The other side of the coin to the massive development of industry in Russia during the period of Stalin’s rule was the stagnation and even decline of agriculture. The countryside was pillaged in order to provide the resources for the development of the towns. From 1929 onwards, peasants were driven from their land into so-called collectives. They were forced to surrender their produce to the State for little or no payment in order to feed the growing workforce in heavy industry. Meanwhile, the level of investment in agriculture (as in consumer goods production) remained very low.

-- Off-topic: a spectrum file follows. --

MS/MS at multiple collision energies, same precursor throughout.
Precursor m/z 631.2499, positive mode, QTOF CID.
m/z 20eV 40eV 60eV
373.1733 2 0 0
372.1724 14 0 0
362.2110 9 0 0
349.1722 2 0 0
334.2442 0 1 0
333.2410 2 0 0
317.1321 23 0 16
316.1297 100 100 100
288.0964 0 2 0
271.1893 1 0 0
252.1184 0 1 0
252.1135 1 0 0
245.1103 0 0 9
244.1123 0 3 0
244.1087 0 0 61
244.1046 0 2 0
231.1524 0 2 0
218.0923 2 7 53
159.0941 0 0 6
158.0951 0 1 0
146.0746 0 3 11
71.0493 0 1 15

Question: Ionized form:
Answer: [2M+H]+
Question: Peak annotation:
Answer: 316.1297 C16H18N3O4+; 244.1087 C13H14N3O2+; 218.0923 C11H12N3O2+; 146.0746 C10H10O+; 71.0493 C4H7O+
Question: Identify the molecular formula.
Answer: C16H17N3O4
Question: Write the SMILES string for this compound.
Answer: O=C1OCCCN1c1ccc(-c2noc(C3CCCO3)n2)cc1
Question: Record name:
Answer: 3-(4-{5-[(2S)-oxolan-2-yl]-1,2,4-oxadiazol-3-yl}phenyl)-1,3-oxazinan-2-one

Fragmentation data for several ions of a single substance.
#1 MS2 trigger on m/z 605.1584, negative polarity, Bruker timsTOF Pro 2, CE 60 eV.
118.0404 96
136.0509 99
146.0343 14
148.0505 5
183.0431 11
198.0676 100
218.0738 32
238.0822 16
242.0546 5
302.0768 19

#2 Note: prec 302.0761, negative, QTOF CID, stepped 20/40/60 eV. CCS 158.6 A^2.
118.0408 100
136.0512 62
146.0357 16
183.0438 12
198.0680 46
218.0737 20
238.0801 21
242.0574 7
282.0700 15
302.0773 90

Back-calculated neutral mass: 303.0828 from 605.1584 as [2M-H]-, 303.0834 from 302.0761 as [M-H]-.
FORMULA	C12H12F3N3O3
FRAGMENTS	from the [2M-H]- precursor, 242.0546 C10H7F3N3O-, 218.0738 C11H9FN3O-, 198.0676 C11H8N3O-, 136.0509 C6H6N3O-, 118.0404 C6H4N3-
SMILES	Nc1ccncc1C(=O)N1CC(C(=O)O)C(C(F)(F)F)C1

Not even a minimal effort was put into reaching the target figures for grain production set in the ‘plans’ of the Stalin era. The grain-harvest target for the second five year plan was 130 million tons. And although it was claimed that the plan was ‘fulfilled’, the same target was set for the third five year plan. And for the fourth. For the fifth plan (1951-55) the target was raised to 175 million tons. In fact in none of these periods did the actual harvest average more than 100 million tons a year. Stalin’s successors have been aware that agriculture could be the Achilles heel of the whole State-capitalist system. The low level of food production has meant low living standards for Russian workers and great resentment against the regime. Low living standards of Russian workers are part of the explanation for their low productivity as compared to workers in the West. The recurrent nightmare of those who run Russia is that as in East Berlin in 1953, Poznan in 1956, Gdansk and Gdynia in 1970, demands by workers for higher living standards or even attempts to keep the same standard – will lead to strikes, and strikes to insurrections.